On Not Having a Job


February 12, 1993|By PAMELA TANTON

I got a job. This was quite a feat, because I had been laid off for 10 months. When I lost my last job I had reached a point in my life where I was able to pay my bills, buy a few articles of clothing now and then, and go out to dinner once a month. I was angry that this security had suddenly been snatched away from me, and a little afraid that I would never get it back.

But it was springtime, and I was determined to enjoy this joblessness after 12 years of having to be somewhere at 8:30 every morning. I watched from my apartment window each morning as kids got on the schoolbus and adults went to the office, the brisk clip-clip-clip of the women walking through the concrete breezeway contrasting with the muted footsteps of the men. By 9:00, the retired people in the building and I were the only ones with cars in the parking lot. This felt weird.

I needed to feel productive and energetic. I gardened with a vengeance, read to my heart's content, and, most important, I sent out lots of resumes. I didn't get a lot of responses. When you are first unemployed, you tell yourself that you will get a job, that you're going to go after it with all your energy: the Nike ''Just Do It'' attitude.

But when you can't get interviews, and you've told everyone you know that you're looking for a job, and they look back at you in this vague way and promise to ask around for you, and some Sundays there is pretty much nothing in the Employment section in your field, you ask yourself, ''How does one 'Just do it'?''

I resigned myself to the idea that it might take a while. I talked myself into believing, and actually do believe, that I needed some time. My last year or so at my job had been less than pleasant. Insecurity and paranoia ran high in a company that was going through a lot of changes. So I settled in for the long haul, telling myself that it might take several months to find something.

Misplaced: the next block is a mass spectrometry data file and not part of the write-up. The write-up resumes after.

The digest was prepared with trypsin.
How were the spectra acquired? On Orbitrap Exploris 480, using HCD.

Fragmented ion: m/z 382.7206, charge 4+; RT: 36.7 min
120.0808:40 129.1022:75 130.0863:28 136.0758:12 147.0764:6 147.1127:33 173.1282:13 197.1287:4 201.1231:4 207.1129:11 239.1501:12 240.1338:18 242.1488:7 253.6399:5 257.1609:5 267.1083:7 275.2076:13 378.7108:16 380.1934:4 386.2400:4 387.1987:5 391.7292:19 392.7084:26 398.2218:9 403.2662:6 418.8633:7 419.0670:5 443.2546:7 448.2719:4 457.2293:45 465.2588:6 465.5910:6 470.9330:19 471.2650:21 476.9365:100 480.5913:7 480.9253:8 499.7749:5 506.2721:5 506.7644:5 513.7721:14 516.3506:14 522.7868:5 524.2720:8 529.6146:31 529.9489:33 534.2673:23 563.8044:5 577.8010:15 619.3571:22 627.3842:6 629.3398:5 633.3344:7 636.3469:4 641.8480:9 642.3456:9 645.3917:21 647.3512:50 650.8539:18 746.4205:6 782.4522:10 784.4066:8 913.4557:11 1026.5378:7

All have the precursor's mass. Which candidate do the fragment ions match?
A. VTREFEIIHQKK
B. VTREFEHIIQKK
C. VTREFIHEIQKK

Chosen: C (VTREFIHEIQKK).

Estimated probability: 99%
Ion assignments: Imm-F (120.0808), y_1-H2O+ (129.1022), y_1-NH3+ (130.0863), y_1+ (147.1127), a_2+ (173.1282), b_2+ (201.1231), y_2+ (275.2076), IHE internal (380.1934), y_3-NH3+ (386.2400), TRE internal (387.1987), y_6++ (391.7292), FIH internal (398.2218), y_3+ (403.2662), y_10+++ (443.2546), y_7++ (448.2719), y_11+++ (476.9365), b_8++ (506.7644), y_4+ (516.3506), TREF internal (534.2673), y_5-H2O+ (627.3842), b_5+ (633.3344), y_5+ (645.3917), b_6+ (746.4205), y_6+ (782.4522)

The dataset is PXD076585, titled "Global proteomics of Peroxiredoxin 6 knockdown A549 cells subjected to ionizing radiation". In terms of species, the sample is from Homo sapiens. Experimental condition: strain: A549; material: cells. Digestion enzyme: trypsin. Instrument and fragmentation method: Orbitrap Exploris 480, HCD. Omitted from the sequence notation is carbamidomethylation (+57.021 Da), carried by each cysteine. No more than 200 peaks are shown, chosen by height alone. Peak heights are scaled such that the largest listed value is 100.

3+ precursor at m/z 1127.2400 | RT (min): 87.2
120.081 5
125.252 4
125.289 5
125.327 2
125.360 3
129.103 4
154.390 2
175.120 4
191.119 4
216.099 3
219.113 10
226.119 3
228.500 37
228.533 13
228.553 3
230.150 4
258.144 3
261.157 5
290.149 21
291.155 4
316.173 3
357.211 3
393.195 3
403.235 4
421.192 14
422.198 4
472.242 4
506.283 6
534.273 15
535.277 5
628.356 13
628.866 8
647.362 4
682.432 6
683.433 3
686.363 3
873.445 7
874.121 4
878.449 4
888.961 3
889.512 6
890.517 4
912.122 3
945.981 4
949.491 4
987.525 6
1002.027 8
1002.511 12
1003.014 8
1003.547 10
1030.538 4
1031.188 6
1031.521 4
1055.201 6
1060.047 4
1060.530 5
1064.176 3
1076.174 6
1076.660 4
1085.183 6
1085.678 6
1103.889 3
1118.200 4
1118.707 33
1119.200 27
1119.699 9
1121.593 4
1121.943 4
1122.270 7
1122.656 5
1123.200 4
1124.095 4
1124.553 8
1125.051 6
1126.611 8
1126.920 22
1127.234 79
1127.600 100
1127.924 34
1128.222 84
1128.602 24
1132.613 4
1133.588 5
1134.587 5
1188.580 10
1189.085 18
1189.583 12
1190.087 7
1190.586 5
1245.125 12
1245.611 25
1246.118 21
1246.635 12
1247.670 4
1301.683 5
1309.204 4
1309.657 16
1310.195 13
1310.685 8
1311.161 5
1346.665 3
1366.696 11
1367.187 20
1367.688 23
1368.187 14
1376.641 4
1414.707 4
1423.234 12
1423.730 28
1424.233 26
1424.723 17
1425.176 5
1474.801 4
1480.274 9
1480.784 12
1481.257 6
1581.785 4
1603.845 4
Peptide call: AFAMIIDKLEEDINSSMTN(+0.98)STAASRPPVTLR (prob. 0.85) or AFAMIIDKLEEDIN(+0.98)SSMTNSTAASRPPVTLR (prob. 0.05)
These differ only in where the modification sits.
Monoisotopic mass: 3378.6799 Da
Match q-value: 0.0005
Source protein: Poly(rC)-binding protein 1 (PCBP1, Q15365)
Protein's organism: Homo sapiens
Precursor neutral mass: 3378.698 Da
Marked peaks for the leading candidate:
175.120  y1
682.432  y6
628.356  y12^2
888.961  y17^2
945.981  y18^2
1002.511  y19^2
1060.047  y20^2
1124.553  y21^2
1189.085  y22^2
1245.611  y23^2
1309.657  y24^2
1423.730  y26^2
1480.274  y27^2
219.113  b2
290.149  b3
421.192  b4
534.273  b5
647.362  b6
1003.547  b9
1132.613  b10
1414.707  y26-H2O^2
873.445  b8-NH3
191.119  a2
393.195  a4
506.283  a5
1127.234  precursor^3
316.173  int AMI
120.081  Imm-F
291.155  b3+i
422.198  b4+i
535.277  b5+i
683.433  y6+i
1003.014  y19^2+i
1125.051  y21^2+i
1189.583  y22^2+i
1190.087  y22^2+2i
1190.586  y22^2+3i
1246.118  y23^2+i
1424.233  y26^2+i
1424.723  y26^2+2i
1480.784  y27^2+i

There are good things about not having a job. In fact, when you are first unemployed, you are on a kind of high. You wake up on that first jobless Monday and say to yourself, ''Wow, I don't have to go to work this week.'' I took lots of daytime bike rides. I watched Oprah. I got together with other people who had been laid off when I was. (We called each other the Class of '92.) It's nice to be able to do things at times of the day that you never could before. It's nice to have time, for once in your life.

But when you don't have a job, you can't completely relax. You walk around with a tightly coiled spring of fear and uncertainty inside you. Most of the time, it stays coiled and doesn't take up a lot of space, but sometimes it springs open, causing pain and temporary incapacitation. The spring is there at night, too, when you're sleeping, and at 4 o'clock in the morning, when you're not.

Sometimes, even if it's a beautiful summer day, perfect for sitting by the pool with a book, and people with jobs envy your freedom, you are capable only of sitting in your apartment and worrying. I have a friend, a single woman with two children, who has a hard time saving money. She had told me that people say that all she has to do is plan ahead, but she says, ''I can't plan ahead. The best I can do is worry ahead.''

That's what you do when you don't have a job -- a lot of worrying ahead. You're constantly asking yourself things like, ''How will I be able to afford my car insurance when it's due? How will I buy Christmas presents for my family? What if I have a medical expense?'' And of course, the most worrisome question of all, and one that you don't allow yourself to dwell on too much, is ''What if I don't have a job when my unemployment benefits end?''

You look at people differently. There are two categories of individuals: those who have a job (or some other form of income), and those who don't. It can seem like you're the only one in the don't-have-a-job category. Everywhere you go, people are not worried about their employment situation -- until you go to the unemployment office. There, at least, you are one of many. And while you are in line (most of your time at unemployment is spent in line), you hear stories that are worse than yours.

I heard a man in front of me talk of being laid off every year. A woman behind me had been borrowing money from relatives so that she would not be evicted from her apartment. Responding to a survey, in answer to the question, ''How long have you been unemployed?'' someone replied, ''Two years.'' All of these people were worse off than I was, and I always left the unemployment office feeling lucky and hopeful.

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